There have been some forms of entertainment that were widely popular at certain times, and in certain places, but in retrospect leave us wondering what, exactly, the people in those times and places must've been thinking.
One example comes from the 1960s and 70s: the television "variety show." Back then, they were all over the place, hosted by celebrities ranging from Dean Martin to Carol Burnett, and from Andy Williams to Sonny and Cher.
Looking back, the variety show seems like a bit of a hodge-podge. There were songs and dances, comedy sketches and standup routines, irreverent skits and sentimental songs, generally corralled by a charismatic host, and often featuring an ensemble cast of versatile performers.
By now, the genre has faded away and the whole concept seems an unlikely recipe for success. And even looking back, it's hard to imagine it having worked anywhere but on TV. There's no category of "variety movies," for example. We don't find "variety books" on the bestseller lists. And it would seem even less likely to find something like a variety show in the formal world of classical music.
Yet, in the opera houses of 18th-century France, variety was the order of the day, in a genre called the opéra-ballet, and composer Jean-Philippe Rameau was one of its most successful practitioners.
Opéra-ballet had a little bit of everything. The genre did feature drama and music that told a story. But an opéra-ballet usually had more than one story, told in a series of "Entrées," or scenes, often featuring an ensemble cast of performers appearing in multiple roles. And while some of these scenes might have featured graphic violence and tragic death, others dealt in comedy and romance.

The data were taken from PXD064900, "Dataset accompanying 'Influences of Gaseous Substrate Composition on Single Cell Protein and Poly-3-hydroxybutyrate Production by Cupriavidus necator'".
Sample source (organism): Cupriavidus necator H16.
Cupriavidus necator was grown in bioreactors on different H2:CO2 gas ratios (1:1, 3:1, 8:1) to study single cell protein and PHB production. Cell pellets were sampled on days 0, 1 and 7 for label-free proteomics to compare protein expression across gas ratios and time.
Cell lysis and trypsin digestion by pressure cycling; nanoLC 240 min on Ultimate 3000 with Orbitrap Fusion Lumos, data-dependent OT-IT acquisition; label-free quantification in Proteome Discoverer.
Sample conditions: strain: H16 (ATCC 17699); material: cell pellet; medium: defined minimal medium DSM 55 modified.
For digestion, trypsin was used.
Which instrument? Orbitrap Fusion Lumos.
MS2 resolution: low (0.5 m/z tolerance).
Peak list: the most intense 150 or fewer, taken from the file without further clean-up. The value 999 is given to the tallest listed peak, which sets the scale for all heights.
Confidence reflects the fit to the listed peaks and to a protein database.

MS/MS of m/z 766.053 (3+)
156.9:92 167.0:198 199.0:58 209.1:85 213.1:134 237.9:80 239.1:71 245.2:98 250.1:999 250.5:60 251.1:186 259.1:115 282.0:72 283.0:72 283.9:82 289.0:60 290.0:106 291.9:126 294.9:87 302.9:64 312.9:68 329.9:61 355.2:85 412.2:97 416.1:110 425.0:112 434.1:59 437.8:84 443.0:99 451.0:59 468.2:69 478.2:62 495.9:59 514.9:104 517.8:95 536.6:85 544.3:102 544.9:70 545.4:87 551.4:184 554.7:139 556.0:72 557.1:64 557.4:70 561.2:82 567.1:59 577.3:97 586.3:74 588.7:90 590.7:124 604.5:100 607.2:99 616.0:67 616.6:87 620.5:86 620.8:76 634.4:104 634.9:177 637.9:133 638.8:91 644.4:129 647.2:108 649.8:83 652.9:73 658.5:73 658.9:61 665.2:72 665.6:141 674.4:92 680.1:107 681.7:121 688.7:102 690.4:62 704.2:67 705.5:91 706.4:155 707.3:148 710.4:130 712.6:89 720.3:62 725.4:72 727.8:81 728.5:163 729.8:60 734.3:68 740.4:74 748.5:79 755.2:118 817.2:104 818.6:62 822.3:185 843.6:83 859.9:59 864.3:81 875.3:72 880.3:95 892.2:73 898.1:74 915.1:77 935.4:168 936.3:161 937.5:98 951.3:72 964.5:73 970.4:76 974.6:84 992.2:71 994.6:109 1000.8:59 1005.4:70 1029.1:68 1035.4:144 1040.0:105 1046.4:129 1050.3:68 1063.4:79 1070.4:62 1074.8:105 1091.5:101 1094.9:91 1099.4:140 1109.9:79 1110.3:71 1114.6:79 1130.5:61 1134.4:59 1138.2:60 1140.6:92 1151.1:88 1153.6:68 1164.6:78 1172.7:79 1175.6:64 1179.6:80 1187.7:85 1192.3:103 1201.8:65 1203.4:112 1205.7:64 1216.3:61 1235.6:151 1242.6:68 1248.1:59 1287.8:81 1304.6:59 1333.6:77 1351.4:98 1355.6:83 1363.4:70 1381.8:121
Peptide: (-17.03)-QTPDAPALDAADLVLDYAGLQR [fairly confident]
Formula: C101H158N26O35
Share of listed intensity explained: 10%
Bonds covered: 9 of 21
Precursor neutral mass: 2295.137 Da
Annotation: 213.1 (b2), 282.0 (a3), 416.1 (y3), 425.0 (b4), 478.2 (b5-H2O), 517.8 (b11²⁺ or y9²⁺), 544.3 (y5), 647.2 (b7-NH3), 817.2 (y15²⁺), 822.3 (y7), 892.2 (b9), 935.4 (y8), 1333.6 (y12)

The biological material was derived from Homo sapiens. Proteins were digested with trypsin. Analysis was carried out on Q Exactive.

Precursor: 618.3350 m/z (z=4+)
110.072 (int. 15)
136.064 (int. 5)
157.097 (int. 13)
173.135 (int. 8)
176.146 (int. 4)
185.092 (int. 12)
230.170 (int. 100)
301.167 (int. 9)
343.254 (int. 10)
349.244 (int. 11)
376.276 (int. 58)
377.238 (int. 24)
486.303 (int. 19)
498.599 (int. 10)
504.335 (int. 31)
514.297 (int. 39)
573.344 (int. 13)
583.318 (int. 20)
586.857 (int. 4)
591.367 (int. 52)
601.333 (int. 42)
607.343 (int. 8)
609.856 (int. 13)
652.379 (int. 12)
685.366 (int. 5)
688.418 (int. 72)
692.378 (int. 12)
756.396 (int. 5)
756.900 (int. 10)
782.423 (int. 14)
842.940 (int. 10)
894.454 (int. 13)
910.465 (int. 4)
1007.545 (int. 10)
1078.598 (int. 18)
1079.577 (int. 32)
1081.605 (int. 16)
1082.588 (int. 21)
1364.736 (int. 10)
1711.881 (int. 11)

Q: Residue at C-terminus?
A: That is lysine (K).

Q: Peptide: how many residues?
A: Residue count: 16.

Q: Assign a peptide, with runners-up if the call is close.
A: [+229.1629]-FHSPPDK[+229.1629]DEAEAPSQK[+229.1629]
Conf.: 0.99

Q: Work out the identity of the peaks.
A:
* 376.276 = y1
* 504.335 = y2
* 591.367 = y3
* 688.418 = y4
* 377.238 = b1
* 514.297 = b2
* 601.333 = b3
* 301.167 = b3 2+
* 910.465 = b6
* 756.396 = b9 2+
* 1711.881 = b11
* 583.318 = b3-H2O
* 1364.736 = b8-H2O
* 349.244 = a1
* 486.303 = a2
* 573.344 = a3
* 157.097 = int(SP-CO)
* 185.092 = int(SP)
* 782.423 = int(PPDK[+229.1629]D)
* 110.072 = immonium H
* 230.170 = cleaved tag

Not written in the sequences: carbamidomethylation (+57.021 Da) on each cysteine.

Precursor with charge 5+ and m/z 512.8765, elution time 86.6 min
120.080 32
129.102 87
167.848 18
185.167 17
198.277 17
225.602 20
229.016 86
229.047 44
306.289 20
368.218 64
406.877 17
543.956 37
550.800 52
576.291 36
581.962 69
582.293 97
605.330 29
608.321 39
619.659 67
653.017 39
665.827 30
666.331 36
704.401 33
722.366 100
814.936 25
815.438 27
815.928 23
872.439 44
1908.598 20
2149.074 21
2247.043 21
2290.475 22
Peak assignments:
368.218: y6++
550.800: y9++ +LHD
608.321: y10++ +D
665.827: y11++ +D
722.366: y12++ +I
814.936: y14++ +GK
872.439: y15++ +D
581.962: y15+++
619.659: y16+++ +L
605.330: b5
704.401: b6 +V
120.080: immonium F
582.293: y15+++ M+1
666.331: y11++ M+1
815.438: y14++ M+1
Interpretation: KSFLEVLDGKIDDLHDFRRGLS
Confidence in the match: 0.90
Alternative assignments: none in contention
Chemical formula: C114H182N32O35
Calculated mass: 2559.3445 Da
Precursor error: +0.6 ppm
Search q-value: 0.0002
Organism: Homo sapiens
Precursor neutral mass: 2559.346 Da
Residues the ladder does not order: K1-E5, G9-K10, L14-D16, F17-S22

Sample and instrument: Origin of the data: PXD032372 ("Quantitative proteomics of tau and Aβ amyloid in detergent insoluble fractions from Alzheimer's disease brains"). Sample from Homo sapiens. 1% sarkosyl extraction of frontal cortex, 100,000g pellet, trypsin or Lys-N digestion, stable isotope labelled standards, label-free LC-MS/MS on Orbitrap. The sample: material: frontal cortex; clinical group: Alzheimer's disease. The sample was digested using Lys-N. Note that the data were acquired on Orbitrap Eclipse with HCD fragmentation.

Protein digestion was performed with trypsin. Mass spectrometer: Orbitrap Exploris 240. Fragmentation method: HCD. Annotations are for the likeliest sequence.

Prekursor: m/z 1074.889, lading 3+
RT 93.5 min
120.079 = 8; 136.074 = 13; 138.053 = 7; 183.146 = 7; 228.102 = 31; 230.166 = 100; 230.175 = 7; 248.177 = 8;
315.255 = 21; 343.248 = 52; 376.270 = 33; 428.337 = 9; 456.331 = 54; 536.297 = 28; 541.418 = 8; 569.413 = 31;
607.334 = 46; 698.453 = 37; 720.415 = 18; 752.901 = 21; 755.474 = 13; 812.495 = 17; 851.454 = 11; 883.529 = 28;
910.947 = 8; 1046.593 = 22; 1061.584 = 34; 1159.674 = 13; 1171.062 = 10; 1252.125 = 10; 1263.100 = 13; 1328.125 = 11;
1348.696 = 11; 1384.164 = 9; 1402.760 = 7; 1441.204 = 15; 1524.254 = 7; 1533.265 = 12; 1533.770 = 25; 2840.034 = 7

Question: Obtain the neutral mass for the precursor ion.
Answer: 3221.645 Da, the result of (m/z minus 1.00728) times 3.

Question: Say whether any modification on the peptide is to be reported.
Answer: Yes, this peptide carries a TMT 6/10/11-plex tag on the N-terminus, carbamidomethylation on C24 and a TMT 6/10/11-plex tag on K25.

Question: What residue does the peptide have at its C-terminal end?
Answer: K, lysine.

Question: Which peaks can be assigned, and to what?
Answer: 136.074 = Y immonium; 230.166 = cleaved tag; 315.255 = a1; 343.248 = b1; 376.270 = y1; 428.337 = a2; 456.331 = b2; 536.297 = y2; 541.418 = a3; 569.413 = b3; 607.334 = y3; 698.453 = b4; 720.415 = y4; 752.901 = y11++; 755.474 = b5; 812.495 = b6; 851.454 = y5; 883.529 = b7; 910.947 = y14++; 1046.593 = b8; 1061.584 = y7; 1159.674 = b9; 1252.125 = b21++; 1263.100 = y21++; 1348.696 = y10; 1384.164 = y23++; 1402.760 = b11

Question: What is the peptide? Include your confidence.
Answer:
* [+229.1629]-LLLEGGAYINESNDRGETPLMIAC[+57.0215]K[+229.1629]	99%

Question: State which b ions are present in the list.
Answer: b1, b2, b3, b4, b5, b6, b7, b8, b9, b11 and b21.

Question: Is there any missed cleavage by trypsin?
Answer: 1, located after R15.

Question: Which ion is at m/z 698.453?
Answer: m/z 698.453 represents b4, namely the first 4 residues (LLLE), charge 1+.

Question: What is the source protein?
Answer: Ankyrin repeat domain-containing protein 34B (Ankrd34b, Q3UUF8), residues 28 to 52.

There was also dancing -- plenty of dancing, including lavish ballet sequences which combined with choruses to create strings of spectacular production numbers.
The proceedings were accompanied by vivid orchestral music, and instrumental numbers at times resembling miniature tone poems, depicting events in the drama ranging from erupting volcanoes to ferocious storms. And every one of those elements makes an appearance in Les Indes Galantes, Rameau's very first opéra-ballet.
On World of Opera, host Lisa Simeone presents Les Indes Galantes from the 2016 Munich Opera Festival, in a production by the Bavarian State Opera, presented at Munich's Prince Regent Theater. Conductor Ivor Bolton leads an international, ensemble cast, along with the Balthasar Neumann Chorus of Freiburg and the Munich Festival Orchestra.